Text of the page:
Average Cost Method
The average cost method factors the average price of all the items in the stock to calculate the value of goods sold. Using the average cost of goods prevents the extreme cost of one or more purchases from impacting the COGS value.
Special Identification Method
The special identification method is used for unique or high-valued items such as cars, rare and precious jewels, and real estate. In this method, the specific cost of each unit of inventory or merchandise is used to calculate the COGS and ending inventory for a particular accounting period. A business using the special identification method knows which items were sold and their exact cost.
An Example of Periodic Inventory
Now, let’s understand periodic inventory and calculate the cost of goods sold using an example:
Say you run an e-commerce store with an inventory of $10,000 in the starting period. You pay $4,000 for purchases over the accounting period, and after a physical inventory count, your closing inventory is worth $2,000.
Using the formula, the calculation for the cost of goods available is as follows:
Putting the values we get:
Cost of goods available = (Inventory at the start of the accounting period) + (Purchases during the accounting period)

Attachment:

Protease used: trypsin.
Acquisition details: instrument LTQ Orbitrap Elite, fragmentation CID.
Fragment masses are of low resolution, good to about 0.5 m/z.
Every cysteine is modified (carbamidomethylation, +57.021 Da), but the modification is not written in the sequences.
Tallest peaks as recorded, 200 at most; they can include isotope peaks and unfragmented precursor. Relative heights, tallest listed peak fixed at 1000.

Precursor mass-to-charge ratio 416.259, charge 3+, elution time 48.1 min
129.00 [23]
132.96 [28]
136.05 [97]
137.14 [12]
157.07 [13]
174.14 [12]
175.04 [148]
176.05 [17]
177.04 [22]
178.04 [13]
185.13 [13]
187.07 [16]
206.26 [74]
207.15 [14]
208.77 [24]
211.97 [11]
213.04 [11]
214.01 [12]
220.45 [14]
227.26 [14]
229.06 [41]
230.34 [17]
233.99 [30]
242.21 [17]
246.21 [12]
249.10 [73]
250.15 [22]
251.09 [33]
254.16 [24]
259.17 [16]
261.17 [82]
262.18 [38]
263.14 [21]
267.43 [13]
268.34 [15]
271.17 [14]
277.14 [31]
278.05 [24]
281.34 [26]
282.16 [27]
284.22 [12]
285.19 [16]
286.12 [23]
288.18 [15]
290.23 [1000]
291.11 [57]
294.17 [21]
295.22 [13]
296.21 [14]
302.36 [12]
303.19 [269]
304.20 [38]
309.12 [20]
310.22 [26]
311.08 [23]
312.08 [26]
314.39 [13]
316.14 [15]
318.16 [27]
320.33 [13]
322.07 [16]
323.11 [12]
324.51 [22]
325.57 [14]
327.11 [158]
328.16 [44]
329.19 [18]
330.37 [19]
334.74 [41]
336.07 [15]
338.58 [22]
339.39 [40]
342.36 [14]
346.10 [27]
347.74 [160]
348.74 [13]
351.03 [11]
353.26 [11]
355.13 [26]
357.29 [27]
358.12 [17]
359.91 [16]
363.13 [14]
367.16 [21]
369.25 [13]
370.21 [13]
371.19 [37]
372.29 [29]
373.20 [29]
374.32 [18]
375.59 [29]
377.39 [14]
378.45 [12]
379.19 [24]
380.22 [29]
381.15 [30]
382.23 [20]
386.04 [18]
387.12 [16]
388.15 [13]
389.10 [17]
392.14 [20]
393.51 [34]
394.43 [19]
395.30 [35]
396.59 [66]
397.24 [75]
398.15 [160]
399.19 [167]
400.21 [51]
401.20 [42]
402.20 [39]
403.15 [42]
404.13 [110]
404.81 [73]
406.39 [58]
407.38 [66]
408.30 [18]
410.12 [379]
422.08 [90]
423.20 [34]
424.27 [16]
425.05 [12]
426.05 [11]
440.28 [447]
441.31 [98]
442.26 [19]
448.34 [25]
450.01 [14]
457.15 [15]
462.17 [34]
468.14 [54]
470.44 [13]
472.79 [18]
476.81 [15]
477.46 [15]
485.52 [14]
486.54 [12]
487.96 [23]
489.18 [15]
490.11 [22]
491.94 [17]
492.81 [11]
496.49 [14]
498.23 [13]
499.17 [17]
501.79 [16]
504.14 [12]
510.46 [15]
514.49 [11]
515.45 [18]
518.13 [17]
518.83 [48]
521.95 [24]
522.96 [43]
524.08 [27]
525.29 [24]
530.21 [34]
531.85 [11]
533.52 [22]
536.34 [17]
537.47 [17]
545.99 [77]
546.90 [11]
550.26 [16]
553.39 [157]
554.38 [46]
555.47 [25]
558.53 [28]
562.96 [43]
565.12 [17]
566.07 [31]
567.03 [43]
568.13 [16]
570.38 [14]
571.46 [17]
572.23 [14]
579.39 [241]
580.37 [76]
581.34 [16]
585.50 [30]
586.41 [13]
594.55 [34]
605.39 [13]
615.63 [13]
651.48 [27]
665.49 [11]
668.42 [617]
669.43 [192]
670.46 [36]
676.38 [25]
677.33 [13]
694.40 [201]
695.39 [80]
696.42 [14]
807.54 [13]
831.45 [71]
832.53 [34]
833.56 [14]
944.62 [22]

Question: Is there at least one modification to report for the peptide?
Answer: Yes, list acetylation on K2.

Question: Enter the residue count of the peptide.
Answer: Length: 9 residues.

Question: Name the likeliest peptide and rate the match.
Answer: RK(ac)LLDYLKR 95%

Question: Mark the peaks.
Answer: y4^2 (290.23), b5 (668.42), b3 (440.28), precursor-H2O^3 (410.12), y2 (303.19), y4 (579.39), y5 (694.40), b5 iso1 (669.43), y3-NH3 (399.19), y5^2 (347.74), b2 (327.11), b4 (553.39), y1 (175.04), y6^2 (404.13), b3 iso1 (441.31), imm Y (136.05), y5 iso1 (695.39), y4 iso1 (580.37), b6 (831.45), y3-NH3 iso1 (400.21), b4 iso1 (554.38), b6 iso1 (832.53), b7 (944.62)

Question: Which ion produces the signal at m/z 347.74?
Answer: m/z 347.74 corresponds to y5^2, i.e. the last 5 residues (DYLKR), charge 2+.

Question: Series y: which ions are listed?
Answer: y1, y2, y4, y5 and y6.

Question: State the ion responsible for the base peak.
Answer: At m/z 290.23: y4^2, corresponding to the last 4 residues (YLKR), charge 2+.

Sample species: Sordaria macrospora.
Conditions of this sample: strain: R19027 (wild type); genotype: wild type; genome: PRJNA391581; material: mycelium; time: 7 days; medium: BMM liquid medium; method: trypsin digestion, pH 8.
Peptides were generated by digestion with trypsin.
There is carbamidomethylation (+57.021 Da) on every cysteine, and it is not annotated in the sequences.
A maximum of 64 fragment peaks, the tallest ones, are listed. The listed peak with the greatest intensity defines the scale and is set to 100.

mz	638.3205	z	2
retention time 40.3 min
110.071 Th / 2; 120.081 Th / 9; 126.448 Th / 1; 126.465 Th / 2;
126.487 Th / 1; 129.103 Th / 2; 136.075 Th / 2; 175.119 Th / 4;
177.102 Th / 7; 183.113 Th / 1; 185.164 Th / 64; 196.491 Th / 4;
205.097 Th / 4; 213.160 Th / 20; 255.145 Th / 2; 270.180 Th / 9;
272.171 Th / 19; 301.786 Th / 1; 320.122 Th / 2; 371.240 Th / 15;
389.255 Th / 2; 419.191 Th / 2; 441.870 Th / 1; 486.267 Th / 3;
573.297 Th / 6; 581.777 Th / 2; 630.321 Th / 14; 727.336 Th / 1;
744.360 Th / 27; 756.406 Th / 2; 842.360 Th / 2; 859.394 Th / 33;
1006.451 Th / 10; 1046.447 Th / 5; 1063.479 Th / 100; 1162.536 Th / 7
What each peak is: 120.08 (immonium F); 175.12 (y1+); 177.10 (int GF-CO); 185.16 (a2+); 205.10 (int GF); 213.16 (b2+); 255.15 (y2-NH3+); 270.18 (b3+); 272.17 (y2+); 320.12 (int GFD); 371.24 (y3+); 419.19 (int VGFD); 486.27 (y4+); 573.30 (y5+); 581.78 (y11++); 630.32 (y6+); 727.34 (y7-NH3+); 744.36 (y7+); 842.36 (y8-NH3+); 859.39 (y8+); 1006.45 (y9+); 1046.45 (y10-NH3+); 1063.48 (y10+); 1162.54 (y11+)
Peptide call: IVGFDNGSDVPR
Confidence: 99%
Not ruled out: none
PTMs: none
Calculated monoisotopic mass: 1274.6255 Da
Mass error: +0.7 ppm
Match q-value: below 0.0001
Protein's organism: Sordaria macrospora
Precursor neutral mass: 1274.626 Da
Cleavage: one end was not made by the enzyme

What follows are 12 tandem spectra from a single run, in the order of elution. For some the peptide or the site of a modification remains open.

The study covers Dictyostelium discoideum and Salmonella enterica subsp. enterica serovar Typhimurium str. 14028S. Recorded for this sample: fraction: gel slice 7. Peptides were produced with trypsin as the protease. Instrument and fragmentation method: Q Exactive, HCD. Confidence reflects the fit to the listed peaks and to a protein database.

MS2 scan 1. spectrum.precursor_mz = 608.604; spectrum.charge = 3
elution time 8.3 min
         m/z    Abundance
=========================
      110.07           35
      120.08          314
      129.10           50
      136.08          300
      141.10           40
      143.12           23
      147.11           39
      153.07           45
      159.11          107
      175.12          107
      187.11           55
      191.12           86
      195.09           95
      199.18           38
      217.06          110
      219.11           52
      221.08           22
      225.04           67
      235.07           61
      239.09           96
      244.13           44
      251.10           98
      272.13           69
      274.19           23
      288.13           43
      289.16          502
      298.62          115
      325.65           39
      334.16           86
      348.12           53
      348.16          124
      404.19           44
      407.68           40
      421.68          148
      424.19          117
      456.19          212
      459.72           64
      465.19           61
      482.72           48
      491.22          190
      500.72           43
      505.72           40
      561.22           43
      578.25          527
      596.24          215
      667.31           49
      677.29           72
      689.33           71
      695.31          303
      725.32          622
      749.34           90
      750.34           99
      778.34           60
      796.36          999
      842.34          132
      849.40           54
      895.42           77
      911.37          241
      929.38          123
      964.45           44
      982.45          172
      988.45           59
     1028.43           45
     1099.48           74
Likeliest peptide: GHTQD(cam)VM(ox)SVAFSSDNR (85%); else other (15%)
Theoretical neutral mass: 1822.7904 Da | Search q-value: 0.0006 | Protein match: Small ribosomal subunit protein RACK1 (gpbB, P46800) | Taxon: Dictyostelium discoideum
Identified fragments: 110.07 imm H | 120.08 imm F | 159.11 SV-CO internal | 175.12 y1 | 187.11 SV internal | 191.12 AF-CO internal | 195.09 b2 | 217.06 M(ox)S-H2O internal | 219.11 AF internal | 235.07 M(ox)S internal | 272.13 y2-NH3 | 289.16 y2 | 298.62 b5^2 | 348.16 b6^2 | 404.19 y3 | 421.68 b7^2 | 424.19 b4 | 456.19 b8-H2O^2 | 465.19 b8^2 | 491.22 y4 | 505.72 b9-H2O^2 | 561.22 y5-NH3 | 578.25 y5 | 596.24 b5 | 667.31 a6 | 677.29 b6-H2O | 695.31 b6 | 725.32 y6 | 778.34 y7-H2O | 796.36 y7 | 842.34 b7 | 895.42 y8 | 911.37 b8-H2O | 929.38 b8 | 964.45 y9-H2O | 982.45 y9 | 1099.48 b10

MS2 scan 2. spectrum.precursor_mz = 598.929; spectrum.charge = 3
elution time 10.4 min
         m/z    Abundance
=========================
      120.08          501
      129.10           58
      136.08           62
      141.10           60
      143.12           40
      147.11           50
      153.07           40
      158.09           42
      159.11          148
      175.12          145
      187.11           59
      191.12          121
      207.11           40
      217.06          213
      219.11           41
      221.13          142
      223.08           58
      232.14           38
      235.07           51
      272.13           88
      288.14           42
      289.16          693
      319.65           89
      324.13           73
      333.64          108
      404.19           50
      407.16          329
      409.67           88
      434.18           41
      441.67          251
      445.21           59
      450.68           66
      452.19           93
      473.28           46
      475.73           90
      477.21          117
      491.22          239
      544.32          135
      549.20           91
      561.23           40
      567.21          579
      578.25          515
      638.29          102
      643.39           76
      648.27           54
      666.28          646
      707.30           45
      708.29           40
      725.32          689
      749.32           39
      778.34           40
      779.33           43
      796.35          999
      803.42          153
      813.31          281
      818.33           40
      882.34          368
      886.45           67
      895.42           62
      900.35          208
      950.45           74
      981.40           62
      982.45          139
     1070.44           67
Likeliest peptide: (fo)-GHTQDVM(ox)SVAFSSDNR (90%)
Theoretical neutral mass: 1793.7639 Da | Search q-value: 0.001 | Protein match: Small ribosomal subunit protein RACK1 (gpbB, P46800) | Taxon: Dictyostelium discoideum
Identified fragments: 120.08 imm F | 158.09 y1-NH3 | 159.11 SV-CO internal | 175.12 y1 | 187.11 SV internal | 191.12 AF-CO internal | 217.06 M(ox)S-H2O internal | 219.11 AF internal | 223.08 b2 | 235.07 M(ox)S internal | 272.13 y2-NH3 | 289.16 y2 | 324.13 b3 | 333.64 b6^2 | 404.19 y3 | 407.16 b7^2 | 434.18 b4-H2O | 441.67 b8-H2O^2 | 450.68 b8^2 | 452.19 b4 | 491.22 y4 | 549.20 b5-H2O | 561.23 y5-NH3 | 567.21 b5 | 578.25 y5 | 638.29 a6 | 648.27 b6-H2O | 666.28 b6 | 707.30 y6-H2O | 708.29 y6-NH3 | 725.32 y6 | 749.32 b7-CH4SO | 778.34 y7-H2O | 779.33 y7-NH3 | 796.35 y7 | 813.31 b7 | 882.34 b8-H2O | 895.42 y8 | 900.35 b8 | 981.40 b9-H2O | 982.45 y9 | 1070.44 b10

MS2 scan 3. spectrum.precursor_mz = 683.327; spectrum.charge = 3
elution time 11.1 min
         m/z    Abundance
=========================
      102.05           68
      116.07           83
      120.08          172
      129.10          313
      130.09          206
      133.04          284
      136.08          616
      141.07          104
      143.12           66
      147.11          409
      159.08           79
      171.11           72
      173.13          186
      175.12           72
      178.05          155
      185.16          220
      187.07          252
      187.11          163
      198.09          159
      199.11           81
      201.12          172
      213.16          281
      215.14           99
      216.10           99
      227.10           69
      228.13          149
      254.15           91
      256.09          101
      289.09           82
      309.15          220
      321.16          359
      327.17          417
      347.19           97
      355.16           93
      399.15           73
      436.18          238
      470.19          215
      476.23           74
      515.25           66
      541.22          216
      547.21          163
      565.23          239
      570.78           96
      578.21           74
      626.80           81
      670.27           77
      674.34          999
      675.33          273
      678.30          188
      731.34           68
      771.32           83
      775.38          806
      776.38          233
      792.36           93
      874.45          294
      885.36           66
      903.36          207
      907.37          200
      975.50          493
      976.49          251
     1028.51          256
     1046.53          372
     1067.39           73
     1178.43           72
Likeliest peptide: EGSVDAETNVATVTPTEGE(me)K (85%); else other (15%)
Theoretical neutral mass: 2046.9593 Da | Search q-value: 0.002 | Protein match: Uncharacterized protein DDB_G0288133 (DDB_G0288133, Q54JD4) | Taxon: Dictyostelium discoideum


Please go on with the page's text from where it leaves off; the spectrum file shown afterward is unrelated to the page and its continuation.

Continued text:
Cost of goods available = $10,000 + $4,000
Cost of goods available = $14,000
Now, COGS = Cost of goods available – Inventory at the end of the accounting period
COGS = $14,000 – $2,000
COGS = $12,000
Using the periodic inventory method, the COGS for the accounting period is $12,000.
Periodic Inventory System Advantages And Disadvantages
The periodic inventory system lets a business track its starting and ending inventory during a given accounting period. To use a periodic inventory system, you only need the starting inventory count and a simple formula.
However, the periodic inventory system has both benefits and drawbacks. Let’s have a look at them:
Advantages Of The Periodic Inventory System
Perks of a periodic inventory system include:
- Easy to implement: One of the most significant benefits of a periodic inventory system is its simplicity. It takes a few minutes to install, implement, and integrate the system with your business. It requires fewer records than other inventory accounting methods and involves simpler calculations.